Sunday, November 24, 2013

A rhetorical question: should teachers stay or should they go?

I can't stop thinking about something that Historiann said in her comments section in the post on "Death of an Adjunct":
Tenured Radical raises a point that the Anderson article touches on but doesn’t address directly: the question of age. I’m already feeling (mid-40s) like my hold on the students has an expiration date. I think it’s hard to relate and appear relevant to students past a certain age, no matter how able-bodied, vigorous, or determined one is. (At least, not 4 classes a semester, every semester.)
 On one hand, I see how this could be, and it's clear that, to put it kindly, the subject of "DoaA" should not have been teaching.  On the other hand, I keep thinking about all the teachers I had who were older than mid-40s but still were vibrant and relevant in the classroom.  Yes, I had a couple who should have retired a few years before I had them, but mostly the older teachers were impressive. They just knew so much more, not that they displayed that unless we asked questions.

The time to quit would probably be when you're no longer curious, passionate, and really engaged in the classroom and in the profession.  On a personal level, I still feel all this, and students still respond to it as best I can tell (class discussions, good enrollments, good evals, etc.).

Colleagues (not necessarily those at Northern Clime) who are retiring or have retired have done so because, as they explained, "I don't want to do this any more. It's just time." But as Historiann's comment raises the issue, how would you know "should I stay or should I go"? What are the signs?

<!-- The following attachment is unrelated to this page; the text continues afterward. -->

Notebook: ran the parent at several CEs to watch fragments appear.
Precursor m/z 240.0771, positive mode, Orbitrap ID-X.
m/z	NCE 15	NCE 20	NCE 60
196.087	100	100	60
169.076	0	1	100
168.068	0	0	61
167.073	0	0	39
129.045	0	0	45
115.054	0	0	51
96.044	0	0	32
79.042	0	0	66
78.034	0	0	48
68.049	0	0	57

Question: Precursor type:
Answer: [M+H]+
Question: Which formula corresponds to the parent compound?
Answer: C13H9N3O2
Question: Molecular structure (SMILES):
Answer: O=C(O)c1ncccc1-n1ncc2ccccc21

Bardiac said...

There's also the problem of eating and so on. There's a lot of evidence that it's hard to get a new job if you're unemployed in your 50s. But most of us started saving for retirement late, and don't make great money, so there's more to retirement decisions than just being less than completely inspired, no?

undine said...

Bardiac--absolutely! By my calculations, there's approximately 0 chance of getting hired in your fifties. Maybe you got an academic job at 40 after years as a VAP or equivalent. Say you decide at 50 you don't feel inspired. People in your family live to about 95. So you have to fund the next 45 years on what, exactly? Ten years of retirement savings? And that's not even counting the debt that many are still paying off in their 40s.

I thought about this but couldn't figure out how to get it into the post.

Fie upon this quiet life! said...

Ultimately, teaching is a job just like any other job. Do you do it better if you believe in it? I suppose.

For point of comparison, though -- let's look at marketing. Let's say you work in marketing and you have to create an ad for cigarettes. Let's say you've never smoked in your life, and you find cigarettes to be disgusting. But you create the ad anyway because that's your job. And you do the best you can because that's your job. You don't have to have any passionate love for cigarettes. You can think they're kind of awful. But you can still figure out a way to make cigarettes seem appealing, even if that feels smarmy and unethical.

What I'm saying is this: you don't have to be an inspired, impassioned teacher in order to be a good one (or to do a good job). I feel an awful lot of ambivalence about teaching and the usefulness of what I do. But I can fake it like a pro. I figure if I have to have a job, I'd better have one that I can at least fake well. I think that one's teaching integrity has to be ingrained in one's ability to at least seem like you care, even if you're bitter and depressed about how it's all turned out.